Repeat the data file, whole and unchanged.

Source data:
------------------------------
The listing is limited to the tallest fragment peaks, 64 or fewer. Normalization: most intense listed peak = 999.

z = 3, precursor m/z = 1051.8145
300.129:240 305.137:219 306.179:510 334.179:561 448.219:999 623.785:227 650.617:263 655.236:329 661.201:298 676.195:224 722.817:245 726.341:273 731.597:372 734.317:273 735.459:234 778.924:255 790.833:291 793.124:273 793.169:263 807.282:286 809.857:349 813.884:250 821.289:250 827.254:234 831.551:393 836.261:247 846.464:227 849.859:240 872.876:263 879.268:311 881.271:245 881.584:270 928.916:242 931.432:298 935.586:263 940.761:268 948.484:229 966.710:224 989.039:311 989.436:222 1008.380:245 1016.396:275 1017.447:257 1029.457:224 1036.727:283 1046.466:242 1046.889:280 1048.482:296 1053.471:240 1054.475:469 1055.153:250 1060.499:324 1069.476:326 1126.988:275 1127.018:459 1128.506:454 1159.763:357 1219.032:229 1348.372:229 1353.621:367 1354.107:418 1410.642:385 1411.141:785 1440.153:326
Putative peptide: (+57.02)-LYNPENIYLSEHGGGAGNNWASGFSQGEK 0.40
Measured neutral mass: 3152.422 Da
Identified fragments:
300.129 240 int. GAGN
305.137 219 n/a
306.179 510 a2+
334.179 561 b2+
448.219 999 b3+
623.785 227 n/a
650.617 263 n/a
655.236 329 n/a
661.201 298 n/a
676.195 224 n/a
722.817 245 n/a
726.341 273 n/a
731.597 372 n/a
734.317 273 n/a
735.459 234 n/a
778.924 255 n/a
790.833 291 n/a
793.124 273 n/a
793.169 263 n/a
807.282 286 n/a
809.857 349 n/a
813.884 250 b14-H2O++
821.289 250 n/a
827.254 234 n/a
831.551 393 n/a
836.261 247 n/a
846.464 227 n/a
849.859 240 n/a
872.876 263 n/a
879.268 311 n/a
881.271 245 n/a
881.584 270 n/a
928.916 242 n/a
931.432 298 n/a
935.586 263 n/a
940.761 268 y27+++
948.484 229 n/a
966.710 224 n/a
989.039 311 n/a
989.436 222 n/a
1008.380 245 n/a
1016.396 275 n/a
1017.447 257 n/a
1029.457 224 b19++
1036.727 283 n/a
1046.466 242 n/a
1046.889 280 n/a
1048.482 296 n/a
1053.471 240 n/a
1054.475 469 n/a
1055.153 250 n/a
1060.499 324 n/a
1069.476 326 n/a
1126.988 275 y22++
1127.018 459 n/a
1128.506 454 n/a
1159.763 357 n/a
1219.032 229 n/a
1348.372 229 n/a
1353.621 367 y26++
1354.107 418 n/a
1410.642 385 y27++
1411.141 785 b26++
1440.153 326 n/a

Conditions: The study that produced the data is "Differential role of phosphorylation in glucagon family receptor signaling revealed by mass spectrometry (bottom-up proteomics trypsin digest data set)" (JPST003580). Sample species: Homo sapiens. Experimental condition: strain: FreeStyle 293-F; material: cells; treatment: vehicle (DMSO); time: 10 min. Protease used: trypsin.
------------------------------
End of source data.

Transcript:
The listing is limited to the tallest fragment peaks, 64 or fewer. Normalization: most intense listed peak = 999.

z = 3, precursor m/z = 1051.8145
300.129:240 305.137:219 306.179:510 334.179:561 448.219:999 623.785:227 650.617:263 655.236:329 661.201:298 676.195:224 722.817:245 726.341:273 731.597:372 734.317:273 735.459:234 778.924:255 790.833:291 793.124:273 793.169:263 807.282:286 809.857:349 813.884:250 821.289:250 827.254:234 831.551:393 836.261:247 846.464:227 849.859:240 872.876:263 879.268:311 881.271:245 881.584:270 928.916:242 931.432:298 935.586:263 940.761:268 948.484:229 966.710:224 989.039:311 989.436:222 1008.380:245 1016.396:275 1017.447:257 1029.457:224 1036.727:283 1046.466:242 1046.889:280 1048.482:296 1053.471:240 1054.475:469 1055.153:250 1060.499:324 1069.476:326 1126.988:275 1127.018:459 1128.506:454 1159.763:357 1219.032:229 1348.372:229 1353.621:367 1354.107:418 1410.642:385 1411.141:785 1440.153:326
Putative peptide: (+57.02)-LYNPENIYLSEHGGGAGNNWASGFSQGEK 0.40
Measured neutral mass: 3152.422 Da
Identified fragments:
300.129 240 int. GAGN
305.137 219 n/a
306.179 510 a2+
334.179 561 b2+
448.219 999 b3+
623.785 227 n/a
650.617 263 n/a
655.236 329 n/a
661.201 298 n/a
676.195 224 n/a
722.817 245 n/a
726.341 273 n/a
731.597 372 n/a
734.317 273 n/a
735.459 234 n/a
778.924 255 n/a
790.833 291 n/a
793.124 273 n/a
793.169 263 n/a
807.282 286 n/a
809.857 349 n/a
813.884 250 b14-H2O++
821.289 250 n/a
827.254 234 n/a
831.551 393 n/a
836.261 247 n/a
846.464 227 n/a
849.859 240 n/a
872.876 263 n/a
879.268 311 n/a
881.271 245 n/a
881.584 270 n/a
928.916 242 n/a
931.432 298 n/a
935.586 263 n/a
940.761 268 y27+++
948.484 229 n/a
966.710 224 n/a
989.039 311 n/a
989.436 222 n/a
1008.380 245 n/a
1016.396 275 n/a
1017.447 257 n/a
1029.457 224 b19++
1036.727 283 n/a
1046.466 242 n/a
1046.889 280 n/a
1048.482 296 n/a
1053.471 240 n/a
1054.475 469 n/a
1055.153 250 n/a
1060.499 324 n/a
1069.476 326 n/a
1126.988 275 y22++
1127.018 459 n/a
1128.506 454 n/a
1159.763 357 n/a
1219.032 229 n/a
1348.372 229 n/a
1353.621 367 y26++
1354.107 418 n/a
1410.642 385 y27++
1411.141 785 b26++
1440.153 326 n/a

Conditions: The study that produced the data is "Differential role of phosphorylation in glucagon family receptor signaling revealed by mass spectrometry (bottom-up proteomics trypsin digest data set)" (JPST003580). Sample species: Homo sapiens. Experimental condition: strain: FreeStyle 293-F; material: cells; treatment: vehicle (DMSO); time: 10 min. Protease used: trypsin.